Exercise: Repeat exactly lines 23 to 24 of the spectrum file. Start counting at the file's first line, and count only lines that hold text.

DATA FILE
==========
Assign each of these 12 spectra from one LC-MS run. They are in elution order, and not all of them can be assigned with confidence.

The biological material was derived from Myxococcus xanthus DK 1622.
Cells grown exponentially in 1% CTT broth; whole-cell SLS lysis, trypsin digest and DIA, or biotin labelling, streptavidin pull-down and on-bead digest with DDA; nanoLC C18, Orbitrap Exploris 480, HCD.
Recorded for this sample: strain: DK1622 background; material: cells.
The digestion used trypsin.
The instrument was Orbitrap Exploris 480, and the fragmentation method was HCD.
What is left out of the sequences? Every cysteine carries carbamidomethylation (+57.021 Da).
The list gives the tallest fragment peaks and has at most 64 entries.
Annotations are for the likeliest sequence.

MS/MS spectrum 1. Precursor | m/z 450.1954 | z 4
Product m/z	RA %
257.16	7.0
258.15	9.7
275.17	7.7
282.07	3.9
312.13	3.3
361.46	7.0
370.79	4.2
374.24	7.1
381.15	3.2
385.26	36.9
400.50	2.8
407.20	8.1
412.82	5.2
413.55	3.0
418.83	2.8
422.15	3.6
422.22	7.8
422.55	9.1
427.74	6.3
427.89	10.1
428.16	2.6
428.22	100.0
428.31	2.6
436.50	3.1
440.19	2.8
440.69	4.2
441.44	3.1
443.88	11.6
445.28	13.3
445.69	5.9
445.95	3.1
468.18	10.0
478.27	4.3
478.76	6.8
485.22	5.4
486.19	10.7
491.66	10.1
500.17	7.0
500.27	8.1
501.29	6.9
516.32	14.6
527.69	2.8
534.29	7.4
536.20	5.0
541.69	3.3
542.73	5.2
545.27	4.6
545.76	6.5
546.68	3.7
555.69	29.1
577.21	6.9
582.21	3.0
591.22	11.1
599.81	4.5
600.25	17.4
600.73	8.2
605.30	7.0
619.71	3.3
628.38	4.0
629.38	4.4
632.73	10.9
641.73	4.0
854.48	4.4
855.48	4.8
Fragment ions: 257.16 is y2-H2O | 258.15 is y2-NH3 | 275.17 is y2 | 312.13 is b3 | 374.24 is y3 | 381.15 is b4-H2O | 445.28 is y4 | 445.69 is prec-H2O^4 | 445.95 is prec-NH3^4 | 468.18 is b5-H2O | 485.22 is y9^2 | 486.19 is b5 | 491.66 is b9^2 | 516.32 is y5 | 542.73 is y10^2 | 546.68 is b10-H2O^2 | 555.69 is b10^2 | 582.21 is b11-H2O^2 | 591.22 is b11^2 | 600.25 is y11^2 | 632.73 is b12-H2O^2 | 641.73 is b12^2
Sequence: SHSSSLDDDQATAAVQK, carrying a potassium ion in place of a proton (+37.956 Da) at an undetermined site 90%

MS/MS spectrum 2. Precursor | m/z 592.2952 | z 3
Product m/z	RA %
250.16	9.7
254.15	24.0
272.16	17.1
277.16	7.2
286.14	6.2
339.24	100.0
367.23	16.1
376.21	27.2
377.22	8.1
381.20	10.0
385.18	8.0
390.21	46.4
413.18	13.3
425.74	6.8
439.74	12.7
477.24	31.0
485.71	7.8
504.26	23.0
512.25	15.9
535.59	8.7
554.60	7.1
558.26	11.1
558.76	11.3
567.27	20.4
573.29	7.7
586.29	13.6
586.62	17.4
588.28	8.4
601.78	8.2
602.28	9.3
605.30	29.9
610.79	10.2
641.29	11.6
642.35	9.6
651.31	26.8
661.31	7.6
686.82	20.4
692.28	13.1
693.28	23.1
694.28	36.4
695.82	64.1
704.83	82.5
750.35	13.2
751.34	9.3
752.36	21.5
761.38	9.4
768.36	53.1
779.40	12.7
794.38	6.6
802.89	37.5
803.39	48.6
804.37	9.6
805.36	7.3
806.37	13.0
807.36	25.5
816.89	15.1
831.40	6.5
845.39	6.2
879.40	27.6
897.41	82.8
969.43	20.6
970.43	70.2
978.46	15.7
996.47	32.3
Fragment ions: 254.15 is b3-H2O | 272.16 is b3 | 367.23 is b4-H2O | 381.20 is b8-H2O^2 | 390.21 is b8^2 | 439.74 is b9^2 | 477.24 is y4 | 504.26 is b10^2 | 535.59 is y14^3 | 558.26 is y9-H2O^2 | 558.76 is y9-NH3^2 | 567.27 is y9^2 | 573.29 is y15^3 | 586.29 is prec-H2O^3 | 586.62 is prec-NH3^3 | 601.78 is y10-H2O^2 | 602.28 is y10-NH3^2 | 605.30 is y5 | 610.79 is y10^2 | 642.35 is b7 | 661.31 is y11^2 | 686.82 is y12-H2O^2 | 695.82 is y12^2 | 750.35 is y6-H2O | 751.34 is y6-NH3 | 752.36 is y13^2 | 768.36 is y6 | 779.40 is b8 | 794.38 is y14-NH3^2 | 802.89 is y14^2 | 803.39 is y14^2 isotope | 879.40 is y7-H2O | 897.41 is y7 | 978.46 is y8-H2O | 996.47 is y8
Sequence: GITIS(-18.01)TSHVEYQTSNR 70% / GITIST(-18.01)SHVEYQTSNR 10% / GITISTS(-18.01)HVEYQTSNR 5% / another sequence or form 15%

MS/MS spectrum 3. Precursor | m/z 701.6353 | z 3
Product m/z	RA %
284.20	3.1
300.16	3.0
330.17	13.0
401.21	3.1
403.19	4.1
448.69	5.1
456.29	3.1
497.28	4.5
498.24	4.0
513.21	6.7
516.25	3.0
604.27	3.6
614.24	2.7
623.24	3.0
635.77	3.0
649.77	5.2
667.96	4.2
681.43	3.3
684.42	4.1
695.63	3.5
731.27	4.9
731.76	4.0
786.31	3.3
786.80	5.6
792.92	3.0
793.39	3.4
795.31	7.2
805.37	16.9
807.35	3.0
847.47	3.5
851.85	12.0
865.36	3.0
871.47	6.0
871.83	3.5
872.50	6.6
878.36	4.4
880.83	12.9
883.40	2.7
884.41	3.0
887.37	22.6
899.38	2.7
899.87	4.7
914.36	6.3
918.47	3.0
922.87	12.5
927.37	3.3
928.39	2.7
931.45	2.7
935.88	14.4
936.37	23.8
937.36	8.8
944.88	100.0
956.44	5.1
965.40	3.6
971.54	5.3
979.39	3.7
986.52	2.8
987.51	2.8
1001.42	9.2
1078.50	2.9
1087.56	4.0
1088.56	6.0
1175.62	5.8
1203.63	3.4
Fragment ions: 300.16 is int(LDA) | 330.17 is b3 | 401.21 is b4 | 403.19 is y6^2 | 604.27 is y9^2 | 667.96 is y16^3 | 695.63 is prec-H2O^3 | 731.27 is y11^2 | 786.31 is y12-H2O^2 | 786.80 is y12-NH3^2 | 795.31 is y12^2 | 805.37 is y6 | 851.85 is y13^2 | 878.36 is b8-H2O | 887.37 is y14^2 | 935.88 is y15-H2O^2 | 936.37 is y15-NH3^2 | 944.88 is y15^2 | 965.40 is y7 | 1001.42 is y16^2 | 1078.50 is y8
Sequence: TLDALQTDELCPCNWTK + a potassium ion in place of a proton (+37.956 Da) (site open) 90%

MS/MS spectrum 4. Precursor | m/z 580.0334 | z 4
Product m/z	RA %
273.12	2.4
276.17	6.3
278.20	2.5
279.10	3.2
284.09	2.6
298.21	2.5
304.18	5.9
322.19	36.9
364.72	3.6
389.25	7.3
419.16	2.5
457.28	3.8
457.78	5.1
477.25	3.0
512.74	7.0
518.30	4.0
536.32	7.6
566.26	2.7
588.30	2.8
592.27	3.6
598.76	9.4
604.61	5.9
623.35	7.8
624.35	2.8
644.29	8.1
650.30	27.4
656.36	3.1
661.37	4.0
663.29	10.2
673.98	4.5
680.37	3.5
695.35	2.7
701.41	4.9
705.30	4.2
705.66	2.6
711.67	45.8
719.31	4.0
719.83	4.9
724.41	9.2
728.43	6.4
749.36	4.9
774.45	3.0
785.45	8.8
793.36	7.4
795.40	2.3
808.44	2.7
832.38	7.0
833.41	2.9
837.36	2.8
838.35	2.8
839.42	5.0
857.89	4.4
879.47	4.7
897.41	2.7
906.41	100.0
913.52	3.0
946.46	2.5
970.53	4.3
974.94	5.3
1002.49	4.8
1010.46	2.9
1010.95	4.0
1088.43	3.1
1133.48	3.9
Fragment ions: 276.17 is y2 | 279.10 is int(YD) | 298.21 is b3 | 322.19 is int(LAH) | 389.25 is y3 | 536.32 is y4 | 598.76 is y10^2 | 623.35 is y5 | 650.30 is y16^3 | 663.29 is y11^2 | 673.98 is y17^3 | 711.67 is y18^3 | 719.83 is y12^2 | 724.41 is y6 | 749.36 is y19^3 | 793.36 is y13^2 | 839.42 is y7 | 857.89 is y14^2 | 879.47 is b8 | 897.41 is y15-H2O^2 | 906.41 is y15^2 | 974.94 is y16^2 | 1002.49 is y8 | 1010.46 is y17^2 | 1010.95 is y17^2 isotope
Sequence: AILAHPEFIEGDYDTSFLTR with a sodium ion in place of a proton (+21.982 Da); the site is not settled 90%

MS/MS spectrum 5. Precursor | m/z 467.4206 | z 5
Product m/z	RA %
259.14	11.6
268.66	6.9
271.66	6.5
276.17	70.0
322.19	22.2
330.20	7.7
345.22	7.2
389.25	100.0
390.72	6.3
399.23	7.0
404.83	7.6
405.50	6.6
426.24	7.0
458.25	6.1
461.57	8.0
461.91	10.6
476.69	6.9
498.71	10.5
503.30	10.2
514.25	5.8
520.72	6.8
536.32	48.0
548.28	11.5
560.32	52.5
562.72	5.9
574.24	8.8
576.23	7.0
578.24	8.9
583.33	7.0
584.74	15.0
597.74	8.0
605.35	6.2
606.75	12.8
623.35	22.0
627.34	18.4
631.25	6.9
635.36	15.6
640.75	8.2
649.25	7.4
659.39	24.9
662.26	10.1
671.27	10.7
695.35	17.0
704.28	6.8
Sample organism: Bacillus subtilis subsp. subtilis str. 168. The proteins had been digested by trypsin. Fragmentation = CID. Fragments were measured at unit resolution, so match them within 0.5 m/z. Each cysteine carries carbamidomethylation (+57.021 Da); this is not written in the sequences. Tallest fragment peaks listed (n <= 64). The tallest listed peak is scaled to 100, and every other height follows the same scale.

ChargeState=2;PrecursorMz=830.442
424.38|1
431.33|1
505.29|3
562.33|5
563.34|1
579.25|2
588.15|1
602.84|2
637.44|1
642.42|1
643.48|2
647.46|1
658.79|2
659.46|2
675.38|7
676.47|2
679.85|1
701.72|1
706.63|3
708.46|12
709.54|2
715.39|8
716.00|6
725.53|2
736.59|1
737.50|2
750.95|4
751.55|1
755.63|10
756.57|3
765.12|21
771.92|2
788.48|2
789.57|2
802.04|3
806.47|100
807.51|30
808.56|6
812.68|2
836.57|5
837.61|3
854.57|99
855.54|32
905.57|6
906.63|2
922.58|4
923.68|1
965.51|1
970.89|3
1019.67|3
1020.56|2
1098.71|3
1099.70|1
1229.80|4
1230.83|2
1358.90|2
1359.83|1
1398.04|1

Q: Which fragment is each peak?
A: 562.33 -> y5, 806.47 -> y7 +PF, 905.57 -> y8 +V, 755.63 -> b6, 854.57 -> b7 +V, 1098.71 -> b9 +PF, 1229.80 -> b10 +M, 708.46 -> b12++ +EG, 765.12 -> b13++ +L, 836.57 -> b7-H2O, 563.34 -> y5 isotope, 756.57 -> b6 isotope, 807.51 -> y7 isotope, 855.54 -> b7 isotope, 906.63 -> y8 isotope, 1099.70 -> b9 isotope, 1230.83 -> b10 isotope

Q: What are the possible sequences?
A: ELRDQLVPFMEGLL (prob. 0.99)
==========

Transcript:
407.20	8.1
412.82	5.2